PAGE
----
“The authority of a district court to resentence a defendant is limited by statute.” United States v. Ross, 245 F.3d 577, 586 (6th Cir. 2001). Eighteen U.S.C. § 3582(c) provides that “[t]he court may not modify a term of imprisonment once it has been imposed” unless one of its enumerated exceptions applies.

[I]n the case of a defendant who has been sentenced to a term of imprisonment based on a sentencing range that has subsequently been lowered by the Sentencing Commission . . . the court may reduce the term of imprisonment, after considering the factors set forth in section 3553(a) to the extent that they are applicable, if such a reduction is consistent with applicable policy statements issued by the Sentencing Commission.

18 U.S.C § 3582(c)(2). “To satisfy the requirements for a sentence reduction under 18 U.S.C. § 3582(c)(2), ‘a guidelines amendment must have the effect of lowering the defendant's applicable guideline range.'” Braden, 643 F. App'x at 533 (quoting United States v. Riley, 726 F.3d 756, 758 (6th Cir. 2013). A defendant's applicable guideline range is “the range produced under the guidelines' sentencing table after a correct determination of the defendant's total offense level and criminal history category but prior to any discretionary departures.” United States v. Pembrook, 609 F.3d 381, 385 (6th Cir. 2010) (quoting United States v. Darton, 595 F.3d 1191, 1197 (10th Cir. 2010)).

         Napper argues that the § 3582(c)(2) exception applies to his case because his guideline range was calculated under § 2D1.1. (D.E. 173 at 1. See PSR ¶ 15.) The government avers that Defendant's sentence should not be reduced because § 2D1.1 did not affect the Probation Office's calculation of his final offense level. (D.E. 175 at 3.) Section 4B1.1 provides that “if the offense level for a career offender from the table in this subsection is greater than the offense level otherwise applicable, the offense level from the table in this subsection shall apply.” U.S.S.G. § 4B1.1(b). Thus, designation as a career offender makes a defendant “subject not to the drug-trafficking offense levels set forth in § 2D1.1, but to the much more severe career-offender offense levels set forth in § 4B1.1.” United States v. Blaine, 656 F. App'x 765, 770 (6th Cir. 2016).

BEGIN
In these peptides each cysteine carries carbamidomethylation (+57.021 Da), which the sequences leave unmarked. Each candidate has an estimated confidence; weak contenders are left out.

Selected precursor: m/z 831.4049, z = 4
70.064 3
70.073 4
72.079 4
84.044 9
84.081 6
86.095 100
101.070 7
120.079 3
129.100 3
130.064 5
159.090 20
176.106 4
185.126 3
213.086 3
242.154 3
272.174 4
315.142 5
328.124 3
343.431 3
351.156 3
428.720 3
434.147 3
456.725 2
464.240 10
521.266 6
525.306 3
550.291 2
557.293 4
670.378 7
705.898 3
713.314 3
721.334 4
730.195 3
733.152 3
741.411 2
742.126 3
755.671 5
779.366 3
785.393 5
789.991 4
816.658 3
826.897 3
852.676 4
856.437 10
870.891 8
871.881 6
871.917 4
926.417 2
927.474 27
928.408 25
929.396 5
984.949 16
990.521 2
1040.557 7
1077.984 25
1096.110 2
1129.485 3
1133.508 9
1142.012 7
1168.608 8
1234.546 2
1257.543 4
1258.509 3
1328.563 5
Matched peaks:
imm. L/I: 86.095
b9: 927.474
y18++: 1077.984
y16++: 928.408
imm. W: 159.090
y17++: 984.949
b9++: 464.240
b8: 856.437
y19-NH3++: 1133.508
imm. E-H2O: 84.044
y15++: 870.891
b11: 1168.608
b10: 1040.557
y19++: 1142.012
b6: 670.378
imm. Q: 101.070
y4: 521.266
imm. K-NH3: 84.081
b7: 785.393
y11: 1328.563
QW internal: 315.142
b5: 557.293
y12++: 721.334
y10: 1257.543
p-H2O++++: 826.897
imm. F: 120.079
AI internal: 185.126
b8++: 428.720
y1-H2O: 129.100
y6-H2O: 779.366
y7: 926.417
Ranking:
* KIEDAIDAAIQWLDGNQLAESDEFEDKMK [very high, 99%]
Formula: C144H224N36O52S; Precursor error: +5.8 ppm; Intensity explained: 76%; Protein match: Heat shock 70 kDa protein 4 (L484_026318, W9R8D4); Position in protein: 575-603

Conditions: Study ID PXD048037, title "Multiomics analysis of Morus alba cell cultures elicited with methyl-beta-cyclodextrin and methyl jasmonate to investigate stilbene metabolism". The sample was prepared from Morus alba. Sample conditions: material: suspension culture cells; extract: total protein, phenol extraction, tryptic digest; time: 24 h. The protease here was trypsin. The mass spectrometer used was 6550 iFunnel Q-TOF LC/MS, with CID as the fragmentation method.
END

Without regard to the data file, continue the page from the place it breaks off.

Napper's offense level calculated under § 2D1.1 was eighteen, while his offense level under § 4B1.1(b) was thirty-two. Thus, the Probation Office properly proceeded in its calculation by using the level derived from § 4B1.1(b) rather than § 2D1.1. Therefore, Defendant's “applicable guideline range is not controlled by the § 2D1.1[] drug guideline but it is controlled by the career-offender guideline under U.S.S.G. § 4B1.1.” Braden, 643 F. App'x at 534. This brings the sentence outside the scope of § 3582, as “Amendment 782 did not have any effect on the § 4B1.l career offender guidelines.”[3] Id. at 535. Even if the two-level reduction under § 2D1.1 reflecting the Sentencing Commission's 2014 amendments had been applied at the time the presentence report was compiled, it would have had no effect on Defendant's final offense level of twenty-nine. His offense level under § 2D1.1 would have been sixteen rather than eighteen, and 4B1.1(b)'s offense level of thirty-two would still control.

         Additionally, the transcript from the sentencing hearing makes clear that the Court did not rely upon § 2D1.1 in determining Defendant's sentence. Indeed, it indicates the contrary. During the hearing, the Court explicitly acknowledged that § 4B1.1's career offender enhancement controlled the guideline range it relied on in sentencing him, rather than § 2D1.1. (D.E. 156 at 32:17-23 (“[U]ltimately the amounts of narcotics that were involved . . . because of the career offender status, does not impact at least the advisory range determination.”).) Defense counsel admitted that the amount of drugs “doesn't affect the guideline range . . . .” (Id. at 7:21- 22.) The Court also observed that Defendant “qualifies as a ...